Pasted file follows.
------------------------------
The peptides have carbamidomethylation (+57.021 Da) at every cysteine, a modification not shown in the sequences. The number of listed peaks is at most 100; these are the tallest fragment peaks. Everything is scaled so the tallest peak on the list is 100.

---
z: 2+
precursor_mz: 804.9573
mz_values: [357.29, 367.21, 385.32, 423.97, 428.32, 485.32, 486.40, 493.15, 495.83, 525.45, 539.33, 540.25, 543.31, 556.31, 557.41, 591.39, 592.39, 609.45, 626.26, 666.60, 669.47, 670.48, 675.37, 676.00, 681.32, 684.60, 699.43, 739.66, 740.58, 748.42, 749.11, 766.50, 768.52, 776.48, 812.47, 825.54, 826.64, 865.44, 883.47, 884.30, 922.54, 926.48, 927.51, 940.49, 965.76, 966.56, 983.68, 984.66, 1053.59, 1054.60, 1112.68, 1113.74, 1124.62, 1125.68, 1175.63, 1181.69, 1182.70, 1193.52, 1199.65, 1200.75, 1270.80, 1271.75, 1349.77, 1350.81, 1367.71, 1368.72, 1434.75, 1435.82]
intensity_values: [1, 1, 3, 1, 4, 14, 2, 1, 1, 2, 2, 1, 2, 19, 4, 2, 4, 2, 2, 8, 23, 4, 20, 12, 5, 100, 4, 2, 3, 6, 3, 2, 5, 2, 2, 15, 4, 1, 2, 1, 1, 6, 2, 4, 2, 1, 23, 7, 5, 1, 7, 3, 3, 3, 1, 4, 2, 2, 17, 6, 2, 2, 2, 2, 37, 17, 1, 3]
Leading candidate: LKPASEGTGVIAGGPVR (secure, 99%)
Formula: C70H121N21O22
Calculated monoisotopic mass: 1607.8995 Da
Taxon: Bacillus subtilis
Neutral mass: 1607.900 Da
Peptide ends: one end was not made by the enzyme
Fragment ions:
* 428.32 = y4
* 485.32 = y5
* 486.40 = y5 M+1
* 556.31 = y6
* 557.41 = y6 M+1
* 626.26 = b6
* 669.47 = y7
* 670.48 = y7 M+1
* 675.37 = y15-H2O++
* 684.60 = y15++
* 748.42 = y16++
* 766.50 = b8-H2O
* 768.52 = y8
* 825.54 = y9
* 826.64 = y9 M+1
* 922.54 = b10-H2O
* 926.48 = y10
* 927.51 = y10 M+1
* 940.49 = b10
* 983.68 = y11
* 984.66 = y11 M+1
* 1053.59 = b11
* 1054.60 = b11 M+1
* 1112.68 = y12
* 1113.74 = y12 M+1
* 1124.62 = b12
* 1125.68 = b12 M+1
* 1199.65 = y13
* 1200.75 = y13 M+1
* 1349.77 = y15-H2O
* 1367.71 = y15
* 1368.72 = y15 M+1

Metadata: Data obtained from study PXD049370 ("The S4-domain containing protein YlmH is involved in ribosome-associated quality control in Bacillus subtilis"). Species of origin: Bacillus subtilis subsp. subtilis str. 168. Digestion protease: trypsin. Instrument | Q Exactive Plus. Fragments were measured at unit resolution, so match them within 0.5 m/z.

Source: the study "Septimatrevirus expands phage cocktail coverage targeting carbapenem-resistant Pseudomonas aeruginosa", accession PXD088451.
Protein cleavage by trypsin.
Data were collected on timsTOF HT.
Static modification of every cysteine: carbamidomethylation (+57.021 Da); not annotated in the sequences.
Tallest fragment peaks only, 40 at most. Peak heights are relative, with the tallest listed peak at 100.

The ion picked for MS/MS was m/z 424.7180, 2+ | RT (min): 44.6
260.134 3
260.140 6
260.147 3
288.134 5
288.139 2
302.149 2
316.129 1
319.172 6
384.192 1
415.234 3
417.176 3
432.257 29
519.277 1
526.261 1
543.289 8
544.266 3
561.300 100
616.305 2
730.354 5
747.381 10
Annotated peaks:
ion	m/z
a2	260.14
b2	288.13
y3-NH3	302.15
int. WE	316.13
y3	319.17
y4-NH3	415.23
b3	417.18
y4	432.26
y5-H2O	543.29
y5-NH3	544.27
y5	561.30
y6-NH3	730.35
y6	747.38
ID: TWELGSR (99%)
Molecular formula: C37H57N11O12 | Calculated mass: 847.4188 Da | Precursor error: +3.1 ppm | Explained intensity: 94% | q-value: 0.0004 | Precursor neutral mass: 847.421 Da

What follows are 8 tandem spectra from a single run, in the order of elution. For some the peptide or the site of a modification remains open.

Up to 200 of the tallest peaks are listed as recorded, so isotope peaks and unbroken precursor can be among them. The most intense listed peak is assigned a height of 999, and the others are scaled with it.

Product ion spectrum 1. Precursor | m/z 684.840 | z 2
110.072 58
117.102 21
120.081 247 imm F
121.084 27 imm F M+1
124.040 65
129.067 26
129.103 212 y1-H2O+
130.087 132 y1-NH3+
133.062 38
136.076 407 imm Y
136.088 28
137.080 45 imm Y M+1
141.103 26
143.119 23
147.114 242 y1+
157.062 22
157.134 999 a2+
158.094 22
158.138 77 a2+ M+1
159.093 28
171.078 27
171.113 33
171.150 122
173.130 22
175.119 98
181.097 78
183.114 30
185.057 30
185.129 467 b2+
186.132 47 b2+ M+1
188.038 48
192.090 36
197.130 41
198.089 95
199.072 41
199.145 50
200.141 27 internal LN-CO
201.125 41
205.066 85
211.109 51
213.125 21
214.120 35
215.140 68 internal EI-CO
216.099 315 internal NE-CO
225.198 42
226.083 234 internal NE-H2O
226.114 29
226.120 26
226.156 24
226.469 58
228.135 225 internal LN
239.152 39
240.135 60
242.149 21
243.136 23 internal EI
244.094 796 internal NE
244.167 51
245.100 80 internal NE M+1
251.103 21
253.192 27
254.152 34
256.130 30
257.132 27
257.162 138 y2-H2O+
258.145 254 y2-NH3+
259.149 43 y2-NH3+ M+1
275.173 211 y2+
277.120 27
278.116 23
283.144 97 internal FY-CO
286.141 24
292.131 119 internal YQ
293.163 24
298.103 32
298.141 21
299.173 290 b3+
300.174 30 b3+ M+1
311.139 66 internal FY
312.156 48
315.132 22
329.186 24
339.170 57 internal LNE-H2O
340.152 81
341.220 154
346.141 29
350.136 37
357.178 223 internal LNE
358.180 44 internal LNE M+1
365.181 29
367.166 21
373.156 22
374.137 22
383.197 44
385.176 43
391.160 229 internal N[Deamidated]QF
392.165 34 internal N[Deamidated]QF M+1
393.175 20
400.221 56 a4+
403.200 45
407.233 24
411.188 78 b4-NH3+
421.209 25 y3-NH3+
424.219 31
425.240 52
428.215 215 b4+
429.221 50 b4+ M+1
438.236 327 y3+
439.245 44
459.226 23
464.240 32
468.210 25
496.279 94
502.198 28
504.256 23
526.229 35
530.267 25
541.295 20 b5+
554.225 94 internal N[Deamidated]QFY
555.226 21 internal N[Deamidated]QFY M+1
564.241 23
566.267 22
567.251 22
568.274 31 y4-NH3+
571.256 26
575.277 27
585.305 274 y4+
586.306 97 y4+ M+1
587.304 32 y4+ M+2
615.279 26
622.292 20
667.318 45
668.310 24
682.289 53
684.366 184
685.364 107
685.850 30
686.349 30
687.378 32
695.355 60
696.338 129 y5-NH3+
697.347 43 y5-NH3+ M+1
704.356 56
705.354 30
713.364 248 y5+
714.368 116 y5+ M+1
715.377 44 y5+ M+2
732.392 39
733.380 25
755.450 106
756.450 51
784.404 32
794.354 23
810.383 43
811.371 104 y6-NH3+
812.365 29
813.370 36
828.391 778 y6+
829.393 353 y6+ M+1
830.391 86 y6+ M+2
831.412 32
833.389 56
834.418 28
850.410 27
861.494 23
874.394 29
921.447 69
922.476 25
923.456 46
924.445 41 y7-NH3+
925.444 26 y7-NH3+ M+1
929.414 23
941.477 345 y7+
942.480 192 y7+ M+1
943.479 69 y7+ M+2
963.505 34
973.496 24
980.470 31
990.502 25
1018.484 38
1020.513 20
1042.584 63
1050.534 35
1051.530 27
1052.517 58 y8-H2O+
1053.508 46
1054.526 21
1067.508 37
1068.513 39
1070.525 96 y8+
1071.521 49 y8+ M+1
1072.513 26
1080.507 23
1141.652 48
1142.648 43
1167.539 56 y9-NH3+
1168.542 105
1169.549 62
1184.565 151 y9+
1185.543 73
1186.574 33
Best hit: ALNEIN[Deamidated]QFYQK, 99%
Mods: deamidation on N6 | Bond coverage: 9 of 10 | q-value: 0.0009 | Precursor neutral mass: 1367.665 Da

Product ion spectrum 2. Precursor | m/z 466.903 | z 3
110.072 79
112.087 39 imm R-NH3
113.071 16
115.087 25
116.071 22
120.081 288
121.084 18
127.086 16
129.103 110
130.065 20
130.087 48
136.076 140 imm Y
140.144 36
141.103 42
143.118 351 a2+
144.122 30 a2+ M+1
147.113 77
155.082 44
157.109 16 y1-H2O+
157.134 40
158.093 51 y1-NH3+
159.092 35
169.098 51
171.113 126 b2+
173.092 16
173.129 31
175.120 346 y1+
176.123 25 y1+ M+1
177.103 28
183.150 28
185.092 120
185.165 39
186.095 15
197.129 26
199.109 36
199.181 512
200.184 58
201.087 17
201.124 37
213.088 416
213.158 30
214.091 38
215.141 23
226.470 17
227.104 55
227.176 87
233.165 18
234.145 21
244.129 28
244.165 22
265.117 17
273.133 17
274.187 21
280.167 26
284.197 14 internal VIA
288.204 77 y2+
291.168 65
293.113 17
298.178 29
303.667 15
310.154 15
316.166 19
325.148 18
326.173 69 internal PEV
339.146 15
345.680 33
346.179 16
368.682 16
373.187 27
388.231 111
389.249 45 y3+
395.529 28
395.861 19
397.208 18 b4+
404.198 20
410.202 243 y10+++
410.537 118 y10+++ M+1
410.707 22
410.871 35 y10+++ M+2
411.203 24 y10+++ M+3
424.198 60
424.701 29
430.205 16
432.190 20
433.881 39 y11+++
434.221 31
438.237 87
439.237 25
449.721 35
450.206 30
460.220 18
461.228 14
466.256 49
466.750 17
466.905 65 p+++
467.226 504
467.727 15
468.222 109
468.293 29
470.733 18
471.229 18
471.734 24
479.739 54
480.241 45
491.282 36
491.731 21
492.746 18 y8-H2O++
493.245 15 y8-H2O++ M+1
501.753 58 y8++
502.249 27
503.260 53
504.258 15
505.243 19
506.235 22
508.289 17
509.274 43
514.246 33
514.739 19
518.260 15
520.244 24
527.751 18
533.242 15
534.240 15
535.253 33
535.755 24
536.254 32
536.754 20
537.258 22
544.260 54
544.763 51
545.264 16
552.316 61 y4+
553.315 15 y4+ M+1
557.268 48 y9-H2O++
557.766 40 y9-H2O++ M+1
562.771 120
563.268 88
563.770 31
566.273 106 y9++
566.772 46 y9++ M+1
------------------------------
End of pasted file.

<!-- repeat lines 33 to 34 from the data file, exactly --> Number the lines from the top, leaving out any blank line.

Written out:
* 983.68 = y11
* 984.66 = y11 M+1